Drop-Shotting for Walleyes

When you spend any amount of time fishing for walleyes, occasionally you’re going to come across a situation or two that calls for something different in the way of rigging in order to most effectively catch the fish you’re after. Over the past couple of seasons I’ve encountered a couple of those situations, and they propted me to pull a bass fishing tactic out of my bag of tricks … Drop-Shotting.

In the simplest of terms, a drop-shot rig is a finnese technique much like a split-shot rig, only with the weight below the hook as opposed to above it. This puts the weight on the bottom with the hook and bait off the bottom where it can be presented above the bottom cover and in plain view of the fish.

Total Solutions Technique

Two scenarios in particular where drop-shot rigging works well for walleyes is when you’re faced with fishing walleyes relating to rocky structure such as reef or rock pile, and when walleyes are holding in sparse to moderately heavy weed cover.

When the walleyes are on the rocks, the drop-shot rig allows you to work either vertically, or with short casts, presenting the bait just above the rocks and right in the fish’s face. Using either a standard drop-shot weight or a split-shot crimped on the line, snags can be easily handled by giving the line a steady pull, releasing the weight and salvaging the main rig. Just attach a new sinker and you’re back to fishing.

In weeds, the rig does basically the same thing … presenting the bait just above the bottom cover within easy view of the fish. The dropper length (the length of line between the hook and the sinker) can be adjusted depending on the height of the weeds.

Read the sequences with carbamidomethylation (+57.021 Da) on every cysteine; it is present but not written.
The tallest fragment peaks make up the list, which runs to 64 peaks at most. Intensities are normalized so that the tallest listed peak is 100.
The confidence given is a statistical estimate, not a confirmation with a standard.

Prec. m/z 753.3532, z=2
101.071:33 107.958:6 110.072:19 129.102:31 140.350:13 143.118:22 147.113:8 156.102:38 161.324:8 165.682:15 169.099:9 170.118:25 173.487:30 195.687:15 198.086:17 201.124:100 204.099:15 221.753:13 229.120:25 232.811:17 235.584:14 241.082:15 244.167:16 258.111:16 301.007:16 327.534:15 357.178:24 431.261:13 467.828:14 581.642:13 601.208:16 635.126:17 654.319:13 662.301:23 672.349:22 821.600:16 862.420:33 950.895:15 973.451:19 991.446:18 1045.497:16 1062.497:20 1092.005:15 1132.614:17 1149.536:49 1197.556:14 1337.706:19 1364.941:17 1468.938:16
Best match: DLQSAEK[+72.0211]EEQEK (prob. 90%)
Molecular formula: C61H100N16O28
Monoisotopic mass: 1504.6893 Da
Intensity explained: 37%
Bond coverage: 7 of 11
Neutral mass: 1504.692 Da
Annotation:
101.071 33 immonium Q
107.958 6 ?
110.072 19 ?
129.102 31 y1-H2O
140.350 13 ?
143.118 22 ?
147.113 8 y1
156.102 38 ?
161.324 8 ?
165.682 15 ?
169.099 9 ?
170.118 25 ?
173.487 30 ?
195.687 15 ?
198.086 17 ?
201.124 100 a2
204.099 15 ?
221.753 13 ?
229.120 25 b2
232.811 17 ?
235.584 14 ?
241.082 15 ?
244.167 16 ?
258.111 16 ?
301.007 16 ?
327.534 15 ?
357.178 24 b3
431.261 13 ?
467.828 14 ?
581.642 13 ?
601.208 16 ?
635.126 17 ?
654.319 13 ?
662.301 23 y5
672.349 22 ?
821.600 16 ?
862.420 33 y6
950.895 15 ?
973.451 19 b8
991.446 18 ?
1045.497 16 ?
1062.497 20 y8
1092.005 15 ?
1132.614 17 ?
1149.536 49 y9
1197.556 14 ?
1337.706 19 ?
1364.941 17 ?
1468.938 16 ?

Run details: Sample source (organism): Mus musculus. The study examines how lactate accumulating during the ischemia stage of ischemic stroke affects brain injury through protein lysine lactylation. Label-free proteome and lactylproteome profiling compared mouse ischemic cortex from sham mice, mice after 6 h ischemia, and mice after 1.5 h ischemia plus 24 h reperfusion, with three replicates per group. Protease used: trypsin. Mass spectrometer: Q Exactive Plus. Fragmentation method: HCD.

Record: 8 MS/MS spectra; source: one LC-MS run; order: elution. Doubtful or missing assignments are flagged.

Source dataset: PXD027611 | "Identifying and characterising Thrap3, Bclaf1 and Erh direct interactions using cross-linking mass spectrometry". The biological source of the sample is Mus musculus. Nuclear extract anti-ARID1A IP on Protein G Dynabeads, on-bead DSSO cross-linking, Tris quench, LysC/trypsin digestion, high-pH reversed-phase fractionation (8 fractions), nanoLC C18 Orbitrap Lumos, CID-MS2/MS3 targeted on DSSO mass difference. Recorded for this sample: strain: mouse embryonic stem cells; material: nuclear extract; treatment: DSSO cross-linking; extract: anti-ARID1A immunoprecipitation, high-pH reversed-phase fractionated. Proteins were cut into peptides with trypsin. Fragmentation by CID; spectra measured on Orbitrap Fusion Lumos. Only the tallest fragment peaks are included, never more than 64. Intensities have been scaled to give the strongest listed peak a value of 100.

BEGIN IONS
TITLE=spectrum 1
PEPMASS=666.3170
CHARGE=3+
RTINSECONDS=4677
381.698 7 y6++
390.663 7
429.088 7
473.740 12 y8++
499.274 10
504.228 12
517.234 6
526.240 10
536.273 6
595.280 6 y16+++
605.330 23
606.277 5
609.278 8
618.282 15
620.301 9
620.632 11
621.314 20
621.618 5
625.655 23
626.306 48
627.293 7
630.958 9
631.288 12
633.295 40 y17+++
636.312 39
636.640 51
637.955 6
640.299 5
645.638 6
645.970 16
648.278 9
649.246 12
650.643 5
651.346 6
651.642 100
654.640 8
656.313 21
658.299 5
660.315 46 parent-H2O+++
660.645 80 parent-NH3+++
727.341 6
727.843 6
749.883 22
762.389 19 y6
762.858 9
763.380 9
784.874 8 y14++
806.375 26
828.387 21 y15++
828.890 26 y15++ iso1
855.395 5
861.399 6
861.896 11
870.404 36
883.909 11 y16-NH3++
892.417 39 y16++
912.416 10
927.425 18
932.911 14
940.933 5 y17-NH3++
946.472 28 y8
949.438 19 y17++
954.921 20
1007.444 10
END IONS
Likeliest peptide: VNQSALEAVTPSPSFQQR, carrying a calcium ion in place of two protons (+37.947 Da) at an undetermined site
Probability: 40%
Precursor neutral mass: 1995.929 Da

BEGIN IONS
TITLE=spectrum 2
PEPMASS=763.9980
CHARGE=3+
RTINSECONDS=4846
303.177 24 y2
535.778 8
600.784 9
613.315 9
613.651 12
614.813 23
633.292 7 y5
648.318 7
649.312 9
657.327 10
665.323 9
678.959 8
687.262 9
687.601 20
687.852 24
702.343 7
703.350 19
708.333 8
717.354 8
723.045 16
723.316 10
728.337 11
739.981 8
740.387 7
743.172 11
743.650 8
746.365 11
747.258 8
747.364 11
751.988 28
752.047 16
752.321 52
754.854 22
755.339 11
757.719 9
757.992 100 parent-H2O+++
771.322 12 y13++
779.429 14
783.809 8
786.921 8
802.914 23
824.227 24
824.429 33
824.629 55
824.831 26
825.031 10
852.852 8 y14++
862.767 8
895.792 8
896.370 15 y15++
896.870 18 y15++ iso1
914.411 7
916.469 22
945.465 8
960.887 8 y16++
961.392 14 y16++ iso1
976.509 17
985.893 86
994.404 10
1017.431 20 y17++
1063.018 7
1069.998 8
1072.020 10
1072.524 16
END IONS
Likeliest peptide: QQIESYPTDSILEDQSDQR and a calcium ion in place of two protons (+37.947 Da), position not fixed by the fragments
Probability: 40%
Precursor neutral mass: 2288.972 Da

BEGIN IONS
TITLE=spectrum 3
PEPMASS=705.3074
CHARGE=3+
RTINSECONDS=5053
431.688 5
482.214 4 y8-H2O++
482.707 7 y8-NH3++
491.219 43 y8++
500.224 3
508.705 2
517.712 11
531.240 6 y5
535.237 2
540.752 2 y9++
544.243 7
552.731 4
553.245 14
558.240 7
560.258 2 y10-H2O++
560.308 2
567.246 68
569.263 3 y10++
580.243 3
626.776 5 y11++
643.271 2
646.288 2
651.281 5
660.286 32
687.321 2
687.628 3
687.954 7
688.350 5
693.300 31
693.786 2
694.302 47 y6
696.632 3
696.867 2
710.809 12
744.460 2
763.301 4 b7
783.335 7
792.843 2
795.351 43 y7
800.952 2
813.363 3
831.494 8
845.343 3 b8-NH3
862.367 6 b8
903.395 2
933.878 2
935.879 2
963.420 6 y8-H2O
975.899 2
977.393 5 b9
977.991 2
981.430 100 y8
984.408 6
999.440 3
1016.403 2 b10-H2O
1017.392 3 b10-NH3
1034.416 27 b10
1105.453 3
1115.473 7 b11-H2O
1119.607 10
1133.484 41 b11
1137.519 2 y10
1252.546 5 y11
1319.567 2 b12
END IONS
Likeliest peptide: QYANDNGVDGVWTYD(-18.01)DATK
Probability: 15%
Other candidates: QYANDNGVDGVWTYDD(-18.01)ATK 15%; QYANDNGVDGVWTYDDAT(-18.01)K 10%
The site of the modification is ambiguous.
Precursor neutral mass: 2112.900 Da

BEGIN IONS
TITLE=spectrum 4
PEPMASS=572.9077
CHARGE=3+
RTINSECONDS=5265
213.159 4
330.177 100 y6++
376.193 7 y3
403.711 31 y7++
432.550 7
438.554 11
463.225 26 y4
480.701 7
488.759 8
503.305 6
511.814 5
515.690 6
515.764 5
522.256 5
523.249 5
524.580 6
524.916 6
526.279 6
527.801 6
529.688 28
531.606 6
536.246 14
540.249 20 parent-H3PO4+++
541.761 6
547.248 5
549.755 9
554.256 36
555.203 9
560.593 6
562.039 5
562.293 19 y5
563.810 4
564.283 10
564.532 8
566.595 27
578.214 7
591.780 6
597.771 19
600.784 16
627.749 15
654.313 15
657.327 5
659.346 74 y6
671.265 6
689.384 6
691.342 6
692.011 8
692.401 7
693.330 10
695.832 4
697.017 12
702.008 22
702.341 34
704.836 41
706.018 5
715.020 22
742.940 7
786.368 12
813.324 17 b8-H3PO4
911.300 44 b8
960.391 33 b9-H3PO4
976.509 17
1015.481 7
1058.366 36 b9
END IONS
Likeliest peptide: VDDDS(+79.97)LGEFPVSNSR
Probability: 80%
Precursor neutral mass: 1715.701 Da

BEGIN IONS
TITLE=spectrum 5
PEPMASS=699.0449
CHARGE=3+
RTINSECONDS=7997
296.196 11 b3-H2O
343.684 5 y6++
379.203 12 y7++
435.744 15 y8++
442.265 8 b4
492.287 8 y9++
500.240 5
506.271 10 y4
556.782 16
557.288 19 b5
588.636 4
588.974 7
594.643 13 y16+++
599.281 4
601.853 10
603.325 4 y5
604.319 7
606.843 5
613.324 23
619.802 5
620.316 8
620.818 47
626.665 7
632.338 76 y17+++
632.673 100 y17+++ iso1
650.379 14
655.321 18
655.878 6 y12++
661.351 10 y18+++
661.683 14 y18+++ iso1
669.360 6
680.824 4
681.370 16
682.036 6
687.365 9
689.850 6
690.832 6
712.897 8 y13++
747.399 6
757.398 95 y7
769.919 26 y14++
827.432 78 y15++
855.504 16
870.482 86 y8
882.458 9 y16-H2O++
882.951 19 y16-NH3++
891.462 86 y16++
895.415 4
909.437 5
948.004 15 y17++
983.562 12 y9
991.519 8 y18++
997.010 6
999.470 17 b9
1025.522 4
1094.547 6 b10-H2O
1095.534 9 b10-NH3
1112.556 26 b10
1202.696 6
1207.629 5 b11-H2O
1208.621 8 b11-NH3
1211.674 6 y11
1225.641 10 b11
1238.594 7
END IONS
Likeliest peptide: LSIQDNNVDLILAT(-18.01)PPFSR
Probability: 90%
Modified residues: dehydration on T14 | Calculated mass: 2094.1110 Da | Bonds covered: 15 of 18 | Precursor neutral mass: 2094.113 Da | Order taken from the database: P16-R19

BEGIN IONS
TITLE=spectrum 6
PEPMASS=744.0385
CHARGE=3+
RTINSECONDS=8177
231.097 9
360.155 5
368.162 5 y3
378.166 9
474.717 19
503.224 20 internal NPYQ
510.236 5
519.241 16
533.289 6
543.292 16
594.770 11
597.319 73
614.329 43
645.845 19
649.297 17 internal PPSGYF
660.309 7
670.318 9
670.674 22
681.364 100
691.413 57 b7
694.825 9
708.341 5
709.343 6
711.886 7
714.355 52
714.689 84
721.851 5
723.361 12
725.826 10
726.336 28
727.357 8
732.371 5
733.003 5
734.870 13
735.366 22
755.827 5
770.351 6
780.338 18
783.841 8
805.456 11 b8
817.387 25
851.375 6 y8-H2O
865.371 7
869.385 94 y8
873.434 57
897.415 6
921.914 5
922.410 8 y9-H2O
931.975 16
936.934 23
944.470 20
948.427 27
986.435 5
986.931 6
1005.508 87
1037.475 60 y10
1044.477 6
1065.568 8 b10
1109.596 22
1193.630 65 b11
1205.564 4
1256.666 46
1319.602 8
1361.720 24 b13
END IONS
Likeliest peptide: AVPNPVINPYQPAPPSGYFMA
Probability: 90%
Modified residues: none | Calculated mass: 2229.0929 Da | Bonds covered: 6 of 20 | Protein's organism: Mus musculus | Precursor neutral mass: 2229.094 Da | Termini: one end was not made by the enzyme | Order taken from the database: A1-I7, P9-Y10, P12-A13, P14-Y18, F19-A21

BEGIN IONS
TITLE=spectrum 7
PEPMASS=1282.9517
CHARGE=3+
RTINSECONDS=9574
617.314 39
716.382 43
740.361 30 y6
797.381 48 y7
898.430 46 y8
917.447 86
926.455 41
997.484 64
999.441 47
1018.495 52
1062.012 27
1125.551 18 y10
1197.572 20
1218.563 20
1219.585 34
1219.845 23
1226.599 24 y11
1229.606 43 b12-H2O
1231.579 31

The effectiveness of using a drop-shot is in the way the angler can impart action to the bait. Once the weight is on the bottom, tighten the line and give the rod tip just a little “jiggle-stop-jiggle” … this will give the bait that’s suspended above the weight the enticing action that makes the drop-shot so deadly. Be careful though … you don’t need to work the bait too much. Very slight movements are all that is typically needed. It’s not unlike the action you might use when ice fishing for panfish … subtle movements is all it takes to get the bait dancing.

Most bites will feel like little more than a little added weight to the line, or possibly a slight “tick”; much like when jig fishing. Sweep the rod upward to set the hook and fight the fish in.

Total Solutions Equipment

The tackle and equipment used for drop-shotting walleyes is basically the same as you would use for your live bait rigging or jigging techniques. A good quality spinning rod like the Berkley Heritage 7-foot medium-light spinning rod  or the  Fenwick® AETOS® Spinning Rod  (6’6″’ Med. Light) is essential for this type of finesse tactic. These rods will give you great “feel” and response to hook and fight fish on light line.

Team the rod up with a quality spinning reel like the Abu Garcia REVO SX spinning reel spooled with 6 or 8 pound test Berkley® Trilene® 100% Fluorocarbon and you’ll have a perfect set-up for drop-shot fishing. The fluorcarbon line is ideal because it is low-stretch, allowing you to really feel what’s going on at the business end of the line, and it’s virtually invisible to the fish … a big advantage when fishing in clear water.

For baits, I suggest keeping your offerings on the small side. It just seems hook-ups are better when presenting small baits on a drop-shot rig. Favorites include the Berkley GULP!® 3” FryGulp!® Alive™ 2 1/2″ or 3” Minnow and Gulp!® Alive!™ 3″ Leech.

Fenwick® AETOS® Spinning Rod

Berkley® Heritage® Spinning Rod

Abu Garcia® REVO SX Series

Berkley® Trilene® 100% Fluorocarbon

Berkley® 3 inch GULP!® Fry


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